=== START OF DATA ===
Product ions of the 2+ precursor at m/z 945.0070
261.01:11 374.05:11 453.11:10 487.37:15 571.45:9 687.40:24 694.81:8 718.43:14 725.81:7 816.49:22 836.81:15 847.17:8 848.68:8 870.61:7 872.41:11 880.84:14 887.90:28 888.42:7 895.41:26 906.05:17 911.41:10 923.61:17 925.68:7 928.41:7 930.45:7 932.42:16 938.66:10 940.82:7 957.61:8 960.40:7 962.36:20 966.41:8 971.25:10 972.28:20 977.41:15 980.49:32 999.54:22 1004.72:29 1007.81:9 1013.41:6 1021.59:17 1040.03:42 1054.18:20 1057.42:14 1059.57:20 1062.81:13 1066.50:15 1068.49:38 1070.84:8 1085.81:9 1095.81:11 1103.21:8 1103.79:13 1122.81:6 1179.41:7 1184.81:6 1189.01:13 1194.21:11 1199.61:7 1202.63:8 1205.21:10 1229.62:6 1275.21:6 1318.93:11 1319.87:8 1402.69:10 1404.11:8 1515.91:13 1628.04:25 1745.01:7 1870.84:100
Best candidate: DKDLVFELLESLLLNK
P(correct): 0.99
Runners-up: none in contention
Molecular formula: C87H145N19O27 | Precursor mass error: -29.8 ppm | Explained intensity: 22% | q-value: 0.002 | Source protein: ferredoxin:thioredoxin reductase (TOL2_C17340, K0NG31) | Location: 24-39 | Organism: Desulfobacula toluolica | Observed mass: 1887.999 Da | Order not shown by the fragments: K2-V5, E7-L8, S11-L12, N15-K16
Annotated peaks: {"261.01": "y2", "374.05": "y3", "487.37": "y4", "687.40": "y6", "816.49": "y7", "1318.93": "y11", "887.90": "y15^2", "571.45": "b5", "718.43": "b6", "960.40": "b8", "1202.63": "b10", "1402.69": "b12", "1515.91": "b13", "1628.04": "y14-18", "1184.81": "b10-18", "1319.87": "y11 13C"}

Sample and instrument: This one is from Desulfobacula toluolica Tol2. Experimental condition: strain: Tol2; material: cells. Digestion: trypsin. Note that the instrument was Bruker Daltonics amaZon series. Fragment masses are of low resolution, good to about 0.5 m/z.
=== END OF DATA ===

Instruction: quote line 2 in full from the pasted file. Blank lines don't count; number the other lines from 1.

261.01:11 374.05:11 453.11:10 487.37:15 571.45:9 687.40:24 694.81:8 718.43:14 725.81:7 816.49:22 836.81:15 847.17:8 848.68:8 870.61:7 872.41:11 880.84:14 887.90:28 888.42:7 895.41:26 906.05:17 911.41:10 923.61:17 925.68:7 928.41:7 930.45:7 932.42:16 938.66:10 940.82:7 957.61:8 960.40:7 962.36:20 966.41:8 971.25:10 972.28:20 977.41:15 980.49:32 999.54:22 1004.72:29 1007.81:9 1013.41:6 1021.59:17 1040.03:42 1054.18:20 1057.42:14 1059.57:20 1062.81:13 1066.50:15 1068.49:38 1070.84:8 1085.81:9 1095.81:11 1103.21:8 1103.79:13 1122.81:6 1179.41:7 1184.81:6 1189.01:13 1194.21:11 1199.61:7 1202.63:8 1205.21:10 1229.62:6 1275.21:6 1318.93:11 1319.87:8 1402.69:10 1404.11:8 1515.91:13 1628.04:25 1745.01:7 1870.84:100